While perhaps an imperfect example because it relates to physical high tech product, PV gives us a way to view Australia’s track record with digital (information) technologies.  We are great at inventing digital technology and a short search can produce a long list of things that came from here.  Many needed offshore entrepreneurs to drive adoption in the international marketlace to put them in flight toward being ubiquitous on a global scale.

Local exploitation – take-up of a technology at a modest but potentially adequate scale by Australian enterprises and government – could provide a context in which the cost of full scale international commercialisation can be buffered by revenue and experience derived from the local exploitation.  As the commercialised product matures and expands into its international market, the domestic early adopters have an advantage over their international competitors, because they have learned how to exploit the invention top best advantage.

Building a healthy capacity for technology commercialisation requires a healthy demand by corporate and government consumers for locally invented product, which does not wait for or otherwise give preference to product that has been commercialised in another nation.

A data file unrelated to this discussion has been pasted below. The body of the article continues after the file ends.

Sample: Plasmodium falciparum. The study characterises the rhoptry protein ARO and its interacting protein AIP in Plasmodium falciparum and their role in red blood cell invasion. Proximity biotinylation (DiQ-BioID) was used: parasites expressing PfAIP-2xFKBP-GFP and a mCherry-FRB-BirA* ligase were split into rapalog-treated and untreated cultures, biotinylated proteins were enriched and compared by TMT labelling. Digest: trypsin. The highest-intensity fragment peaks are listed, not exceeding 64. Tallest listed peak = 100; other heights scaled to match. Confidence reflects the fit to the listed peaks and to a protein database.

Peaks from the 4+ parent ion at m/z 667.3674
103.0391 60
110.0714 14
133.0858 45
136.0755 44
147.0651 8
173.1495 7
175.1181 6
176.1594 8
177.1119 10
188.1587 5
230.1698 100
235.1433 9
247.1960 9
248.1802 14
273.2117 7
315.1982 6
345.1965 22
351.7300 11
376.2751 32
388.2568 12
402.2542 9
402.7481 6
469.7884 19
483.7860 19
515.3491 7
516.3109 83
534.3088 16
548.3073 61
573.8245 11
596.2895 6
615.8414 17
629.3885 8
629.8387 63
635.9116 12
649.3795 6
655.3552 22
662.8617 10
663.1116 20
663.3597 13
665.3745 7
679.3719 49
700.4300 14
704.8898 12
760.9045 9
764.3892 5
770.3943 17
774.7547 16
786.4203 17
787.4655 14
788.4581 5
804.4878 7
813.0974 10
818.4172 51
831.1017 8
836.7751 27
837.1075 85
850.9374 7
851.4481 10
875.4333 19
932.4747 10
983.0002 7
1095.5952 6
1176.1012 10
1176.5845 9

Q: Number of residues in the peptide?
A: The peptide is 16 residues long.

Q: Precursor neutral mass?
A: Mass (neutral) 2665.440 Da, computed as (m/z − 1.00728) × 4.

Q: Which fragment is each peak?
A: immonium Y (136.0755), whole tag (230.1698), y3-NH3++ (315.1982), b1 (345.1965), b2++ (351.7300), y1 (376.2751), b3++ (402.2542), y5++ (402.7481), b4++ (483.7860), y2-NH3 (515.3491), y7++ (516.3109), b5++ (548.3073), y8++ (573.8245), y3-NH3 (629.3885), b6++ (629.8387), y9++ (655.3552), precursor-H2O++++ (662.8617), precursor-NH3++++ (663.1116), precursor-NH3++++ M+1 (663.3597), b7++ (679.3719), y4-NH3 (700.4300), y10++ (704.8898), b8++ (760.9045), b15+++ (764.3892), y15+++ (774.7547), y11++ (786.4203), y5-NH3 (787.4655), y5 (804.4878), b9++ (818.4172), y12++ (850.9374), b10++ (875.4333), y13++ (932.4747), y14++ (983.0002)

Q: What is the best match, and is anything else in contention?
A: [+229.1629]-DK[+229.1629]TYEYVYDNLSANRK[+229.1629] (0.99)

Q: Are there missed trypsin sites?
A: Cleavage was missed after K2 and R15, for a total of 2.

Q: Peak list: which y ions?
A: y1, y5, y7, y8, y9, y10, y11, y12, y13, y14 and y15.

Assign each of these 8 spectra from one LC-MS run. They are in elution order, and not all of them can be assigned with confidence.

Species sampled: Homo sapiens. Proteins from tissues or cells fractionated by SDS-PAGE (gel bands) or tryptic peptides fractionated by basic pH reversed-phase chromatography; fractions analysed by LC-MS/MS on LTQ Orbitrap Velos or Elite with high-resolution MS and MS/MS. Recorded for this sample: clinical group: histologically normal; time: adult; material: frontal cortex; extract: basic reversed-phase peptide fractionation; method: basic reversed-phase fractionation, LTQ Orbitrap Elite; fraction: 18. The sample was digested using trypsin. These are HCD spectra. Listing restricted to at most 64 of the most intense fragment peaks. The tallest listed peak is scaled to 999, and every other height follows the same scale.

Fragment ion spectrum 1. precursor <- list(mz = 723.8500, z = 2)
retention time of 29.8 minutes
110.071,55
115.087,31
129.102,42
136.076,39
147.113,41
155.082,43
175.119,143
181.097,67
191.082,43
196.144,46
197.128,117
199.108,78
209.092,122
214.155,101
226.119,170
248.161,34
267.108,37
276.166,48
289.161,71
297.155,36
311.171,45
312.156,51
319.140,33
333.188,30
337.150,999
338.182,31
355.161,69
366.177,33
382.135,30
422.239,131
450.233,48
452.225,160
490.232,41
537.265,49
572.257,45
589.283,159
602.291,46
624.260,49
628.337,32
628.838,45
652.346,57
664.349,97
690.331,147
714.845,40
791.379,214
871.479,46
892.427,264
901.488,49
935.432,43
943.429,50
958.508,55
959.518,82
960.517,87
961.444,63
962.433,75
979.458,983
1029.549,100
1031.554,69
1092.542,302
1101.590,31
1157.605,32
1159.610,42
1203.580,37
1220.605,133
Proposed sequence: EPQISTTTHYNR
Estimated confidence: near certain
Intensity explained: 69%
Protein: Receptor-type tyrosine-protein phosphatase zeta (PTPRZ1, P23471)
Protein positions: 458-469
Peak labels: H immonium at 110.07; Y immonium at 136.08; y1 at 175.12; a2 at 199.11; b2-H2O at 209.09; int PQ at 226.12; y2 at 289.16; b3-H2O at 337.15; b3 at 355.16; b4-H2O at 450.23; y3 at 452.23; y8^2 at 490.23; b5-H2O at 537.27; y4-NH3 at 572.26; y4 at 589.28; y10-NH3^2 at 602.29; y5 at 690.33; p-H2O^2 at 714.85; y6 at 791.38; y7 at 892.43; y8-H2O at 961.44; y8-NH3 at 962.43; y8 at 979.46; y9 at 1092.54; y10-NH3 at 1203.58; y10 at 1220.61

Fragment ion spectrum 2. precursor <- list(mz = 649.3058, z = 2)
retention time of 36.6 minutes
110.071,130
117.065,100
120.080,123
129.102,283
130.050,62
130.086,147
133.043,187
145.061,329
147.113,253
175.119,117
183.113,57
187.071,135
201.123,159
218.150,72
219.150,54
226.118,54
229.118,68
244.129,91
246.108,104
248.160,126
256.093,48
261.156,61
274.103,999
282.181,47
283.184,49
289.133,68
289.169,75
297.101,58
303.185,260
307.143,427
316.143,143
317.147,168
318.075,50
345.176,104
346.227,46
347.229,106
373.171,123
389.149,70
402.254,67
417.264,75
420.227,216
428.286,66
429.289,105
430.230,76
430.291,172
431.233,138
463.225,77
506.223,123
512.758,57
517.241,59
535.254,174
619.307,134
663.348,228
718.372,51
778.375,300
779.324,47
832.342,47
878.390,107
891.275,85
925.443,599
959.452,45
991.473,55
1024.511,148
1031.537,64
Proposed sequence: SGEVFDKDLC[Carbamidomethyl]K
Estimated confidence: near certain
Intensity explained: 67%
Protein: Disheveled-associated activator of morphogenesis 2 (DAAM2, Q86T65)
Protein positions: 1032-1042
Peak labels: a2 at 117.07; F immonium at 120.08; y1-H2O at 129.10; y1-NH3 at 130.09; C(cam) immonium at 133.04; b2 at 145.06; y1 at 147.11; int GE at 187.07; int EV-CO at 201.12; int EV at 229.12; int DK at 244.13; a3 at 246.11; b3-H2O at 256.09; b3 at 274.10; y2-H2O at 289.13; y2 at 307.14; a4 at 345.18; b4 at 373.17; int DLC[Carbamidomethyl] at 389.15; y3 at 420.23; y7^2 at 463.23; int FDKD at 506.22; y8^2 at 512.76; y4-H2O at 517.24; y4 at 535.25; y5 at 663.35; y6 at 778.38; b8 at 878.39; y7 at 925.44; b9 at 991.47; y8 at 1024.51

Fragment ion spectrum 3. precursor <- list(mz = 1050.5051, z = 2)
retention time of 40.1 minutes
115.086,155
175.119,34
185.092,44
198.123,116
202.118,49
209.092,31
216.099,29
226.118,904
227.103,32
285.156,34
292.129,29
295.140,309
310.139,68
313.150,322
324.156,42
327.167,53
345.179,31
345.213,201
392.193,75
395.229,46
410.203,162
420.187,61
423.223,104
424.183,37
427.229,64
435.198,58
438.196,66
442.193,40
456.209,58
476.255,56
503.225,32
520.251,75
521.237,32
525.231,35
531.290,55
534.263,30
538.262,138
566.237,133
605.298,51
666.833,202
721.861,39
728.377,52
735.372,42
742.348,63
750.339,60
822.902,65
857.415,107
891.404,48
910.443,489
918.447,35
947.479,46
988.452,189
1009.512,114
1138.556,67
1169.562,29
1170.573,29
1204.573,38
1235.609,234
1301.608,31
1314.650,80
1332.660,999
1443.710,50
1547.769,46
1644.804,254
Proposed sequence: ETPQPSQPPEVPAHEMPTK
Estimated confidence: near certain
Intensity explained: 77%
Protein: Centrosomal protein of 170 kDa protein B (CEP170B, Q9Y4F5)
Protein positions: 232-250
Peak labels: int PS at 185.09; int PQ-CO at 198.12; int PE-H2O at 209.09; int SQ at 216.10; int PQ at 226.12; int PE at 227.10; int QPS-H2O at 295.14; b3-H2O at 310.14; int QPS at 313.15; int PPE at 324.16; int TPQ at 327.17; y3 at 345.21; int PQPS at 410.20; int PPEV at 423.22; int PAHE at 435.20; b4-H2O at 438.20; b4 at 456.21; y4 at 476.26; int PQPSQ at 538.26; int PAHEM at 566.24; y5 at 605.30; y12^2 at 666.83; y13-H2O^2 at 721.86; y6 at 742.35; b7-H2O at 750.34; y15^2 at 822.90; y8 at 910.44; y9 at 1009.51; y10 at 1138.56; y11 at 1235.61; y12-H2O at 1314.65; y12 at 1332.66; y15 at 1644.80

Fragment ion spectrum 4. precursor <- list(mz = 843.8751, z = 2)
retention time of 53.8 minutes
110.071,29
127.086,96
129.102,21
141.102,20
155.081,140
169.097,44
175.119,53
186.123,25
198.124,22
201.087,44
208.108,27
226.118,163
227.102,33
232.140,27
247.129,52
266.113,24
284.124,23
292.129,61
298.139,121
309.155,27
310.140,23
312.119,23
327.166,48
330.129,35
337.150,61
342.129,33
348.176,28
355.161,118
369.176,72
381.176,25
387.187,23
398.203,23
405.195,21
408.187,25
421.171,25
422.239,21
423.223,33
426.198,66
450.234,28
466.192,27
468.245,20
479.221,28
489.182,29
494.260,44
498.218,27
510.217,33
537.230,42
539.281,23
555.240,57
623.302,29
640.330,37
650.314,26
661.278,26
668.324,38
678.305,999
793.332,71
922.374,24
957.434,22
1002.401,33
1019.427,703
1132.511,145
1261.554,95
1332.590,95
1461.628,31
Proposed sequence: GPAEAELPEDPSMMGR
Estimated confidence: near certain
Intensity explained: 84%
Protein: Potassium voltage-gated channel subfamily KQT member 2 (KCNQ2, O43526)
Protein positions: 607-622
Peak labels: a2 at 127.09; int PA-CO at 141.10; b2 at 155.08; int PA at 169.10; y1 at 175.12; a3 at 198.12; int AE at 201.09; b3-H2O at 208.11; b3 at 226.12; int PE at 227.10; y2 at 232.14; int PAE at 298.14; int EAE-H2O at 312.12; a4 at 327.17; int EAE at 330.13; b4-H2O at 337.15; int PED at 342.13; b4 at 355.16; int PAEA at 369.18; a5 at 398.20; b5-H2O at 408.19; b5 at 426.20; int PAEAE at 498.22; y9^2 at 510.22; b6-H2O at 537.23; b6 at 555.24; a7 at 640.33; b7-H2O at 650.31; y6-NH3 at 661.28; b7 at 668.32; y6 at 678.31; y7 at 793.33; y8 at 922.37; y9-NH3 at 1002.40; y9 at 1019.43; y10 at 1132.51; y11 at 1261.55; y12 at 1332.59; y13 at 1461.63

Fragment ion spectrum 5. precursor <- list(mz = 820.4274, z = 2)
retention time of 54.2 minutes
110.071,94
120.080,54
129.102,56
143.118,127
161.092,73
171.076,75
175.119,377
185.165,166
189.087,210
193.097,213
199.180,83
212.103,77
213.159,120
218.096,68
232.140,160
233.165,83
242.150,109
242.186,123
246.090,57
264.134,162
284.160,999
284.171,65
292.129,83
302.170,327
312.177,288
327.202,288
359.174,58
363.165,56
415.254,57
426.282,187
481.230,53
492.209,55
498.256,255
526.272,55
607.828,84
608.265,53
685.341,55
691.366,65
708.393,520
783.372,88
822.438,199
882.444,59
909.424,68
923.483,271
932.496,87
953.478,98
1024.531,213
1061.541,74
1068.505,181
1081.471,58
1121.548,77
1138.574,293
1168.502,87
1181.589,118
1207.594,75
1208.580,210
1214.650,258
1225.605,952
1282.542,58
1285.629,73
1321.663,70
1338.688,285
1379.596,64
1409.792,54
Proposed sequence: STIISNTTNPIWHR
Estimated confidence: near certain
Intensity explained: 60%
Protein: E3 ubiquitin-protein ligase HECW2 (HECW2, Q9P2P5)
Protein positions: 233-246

Instead of wringing our hands about the challenges of commercialisation, we should put all hands to the pump of exploitation – and then commercialisation will look after itself.

The question now becomes: Why is Australia not high on the scale of exploitation?  In the context of adopting digital era technologies, we at the Digital Leadership Institute are hearing that too few business and government leaders lack the competence of a Digital Leader.  That’s what drives our purpose: to help our business and government leaders to become competent, confident, and brave in leading our nation into the future!

 

Learn more about our research and knowledge sharing programs at the Digital Leadership Institute – www.dlinst.com.

Re-phasing the Technology Cycle